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Medical Transcriptionist vs. Scribe: What Are the Differences?

Learn about the two careers and review some of the similarities and differences between them.

Medical transcriptionists and scribes are both important members of the medical field. They provide critical support to doctors and other medical professionals by documenting patient visits and procedures. While these roles share some similarities, there are several key differences between them. In this article, we discuss the similarities and differences between medical transcriptionists and scribes, and we offer tips for choosing the right career for you.

What is a Medical Transcriptionist?

A Medical Transcriptionist is a health care professional who transcribes doctors’ and other health care providers’ dictated reports. These reports may include patient histories, physical examination results, laboratory test results, and diagnostic imaging studies. The Medical Transcriptionist listens to the audio recording of the dictated report and transcribes it into written form, ensuring that all pertinent information is included. They may also edit and proofread the transcribed report for accuracy. In some cases, the Medical Transcriptionist may be responsible for formatting the report according to the health care provider’s or institution’s specific guidelines.

What is a Scribe?

A Scribe is a medical professional who provides documentation support for physicians and other medical providers. Scribes work in real-time to document patient encounters using an electronic medical record (EMR) system. They enter data such as patient history, vital signs, medications and procedures into the EMR. Scribes also transcribe provider orders, such as laboratory tests and referrals to specialists. In some cases, Scribes may also assist with patient education and discharge instructions. Scribes free up provider time by taking on documentation responsibilities, which allows providers to focus on patient care.

Medical Transcriptionist vs. Scribe

Here are the main differences between a medical transcriptionist and a scribe.

Job Duties

Medical transcriptionists and scribes share some of the same job duties, such as taking patient histories, recording doctor conversations and typing medical reports. However, a medical transcriptionist works independently and may perform other tasks, such as editing transcripts and proofreading documents. Scribes typically shadow doctors throughout the day and only perform the duties assigned to them by the physician.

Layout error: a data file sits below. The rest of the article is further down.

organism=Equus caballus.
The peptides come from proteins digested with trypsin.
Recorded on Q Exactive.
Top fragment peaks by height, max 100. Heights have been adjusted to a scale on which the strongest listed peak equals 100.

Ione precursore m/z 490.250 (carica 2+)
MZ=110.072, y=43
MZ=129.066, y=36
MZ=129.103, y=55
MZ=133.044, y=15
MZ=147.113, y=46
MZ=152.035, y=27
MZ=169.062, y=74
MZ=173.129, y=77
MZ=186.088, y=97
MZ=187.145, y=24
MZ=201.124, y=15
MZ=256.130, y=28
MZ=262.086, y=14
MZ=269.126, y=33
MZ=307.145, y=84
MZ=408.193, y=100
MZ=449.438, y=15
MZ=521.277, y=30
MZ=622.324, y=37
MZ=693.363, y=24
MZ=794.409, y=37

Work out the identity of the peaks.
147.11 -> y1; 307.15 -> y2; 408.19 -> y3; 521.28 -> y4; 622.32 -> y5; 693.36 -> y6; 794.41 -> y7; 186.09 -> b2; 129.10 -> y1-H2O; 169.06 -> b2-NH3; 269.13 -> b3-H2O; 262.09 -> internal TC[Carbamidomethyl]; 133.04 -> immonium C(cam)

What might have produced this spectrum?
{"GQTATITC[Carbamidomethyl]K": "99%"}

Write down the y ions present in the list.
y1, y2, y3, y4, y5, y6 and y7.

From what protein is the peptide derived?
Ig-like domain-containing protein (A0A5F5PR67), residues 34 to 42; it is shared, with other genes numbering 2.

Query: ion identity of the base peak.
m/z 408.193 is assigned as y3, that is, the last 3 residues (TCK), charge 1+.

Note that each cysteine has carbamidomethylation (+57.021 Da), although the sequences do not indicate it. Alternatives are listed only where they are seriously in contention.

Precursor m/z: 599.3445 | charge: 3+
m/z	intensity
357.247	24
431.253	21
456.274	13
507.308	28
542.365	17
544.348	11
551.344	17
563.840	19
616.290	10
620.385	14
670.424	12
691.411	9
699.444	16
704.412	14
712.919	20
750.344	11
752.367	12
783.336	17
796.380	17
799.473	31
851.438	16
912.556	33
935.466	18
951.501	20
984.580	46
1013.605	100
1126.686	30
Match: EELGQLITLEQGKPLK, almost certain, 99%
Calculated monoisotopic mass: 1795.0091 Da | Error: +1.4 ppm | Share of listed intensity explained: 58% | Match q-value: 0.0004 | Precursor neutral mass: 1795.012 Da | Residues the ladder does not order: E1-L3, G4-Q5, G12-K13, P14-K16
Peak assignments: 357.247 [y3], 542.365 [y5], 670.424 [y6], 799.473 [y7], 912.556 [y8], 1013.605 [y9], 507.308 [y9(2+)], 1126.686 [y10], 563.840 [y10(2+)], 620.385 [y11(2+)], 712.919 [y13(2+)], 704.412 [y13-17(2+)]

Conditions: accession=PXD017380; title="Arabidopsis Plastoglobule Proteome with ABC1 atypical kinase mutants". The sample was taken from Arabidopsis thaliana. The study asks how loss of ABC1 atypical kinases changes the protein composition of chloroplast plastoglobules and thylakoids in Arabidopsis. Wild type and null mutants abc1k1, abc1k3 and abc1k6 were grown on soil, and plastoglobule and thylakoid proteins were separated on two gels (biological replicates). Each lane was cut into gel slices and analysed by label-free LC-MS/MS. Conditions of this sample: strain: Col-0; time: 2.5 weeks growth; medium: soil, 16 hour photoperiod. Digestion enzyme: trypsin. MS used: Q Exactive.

Another difference is that a medical transcriptionist may work with multiple physicians in various specialties, while a scribe typically works with one particular doctor in the same specialty. Medical transcriptionists also have more opportunities outside of the medical field, as they can work for companies or agencies that need written records of spoken language.

Job Requirements

Medical transcriptionists typically need to have a certificate or associate degree in medical transcription to enter the field. Some employers may prefer candidates who have experience working in a medical office or have taken courses in medical terminology, anatomy and physiology.

Scribes usually do not need any formal education beyond a high school diploma, but some employers may prefer candidates who have completed a training program or have some experience working in a medical office. Scribes who work in emergency departments may need to be certified through the National Healthcare Association as Emergency Medical Scribes (EMTs).

Work Environment

Medical transcriptionists work in an office setting, often at home. They may also work for a medical transcription company that provides services to hospitals and other healthcare facilities.

Scribes typically work in the hospital or doctor’s office where they shadow physicians. This means that scribes can work anywhere from emergency rooms to operating rooms.


Both medical transcriptionists and scribes need to have excellent listening skills. Medical transcriptionists listen to recordings of doctors dictating patient notes and then transcribe them, while scribes listen to doctors during patient visits and document what is said.

Both roles also require strong written communication skills. Medical transcriptionists use these skills to transcribe the dictated notes accurately, while scribes use them to write clear and concise patient notes.

Medical transcriptionists need to be able to type quickly and accurately, as they often are working against a deadline to transcribe the dictated notes. Scribes also need to be able to type quickly, but accuracy is not as critical in their role.

Scribes need to have knowledge of medical terminology, as they will hear this terminology used by doctors during patient visits. They do not need to have an in-depth understanding of the terms, but they should know enough to be able to spell them correctly and understand their meaning. Medical transcriptionists also need to have knowledge of medical terminology, but they typically receive training on this before starting their job.


Medical transcriptionists earn an average salary of $41,051 per year, while medical scribes earn an average salary of $41,831 per year. Both of these salaries may vary depending on the location of the job, the size of the company and the level of experience the employee has.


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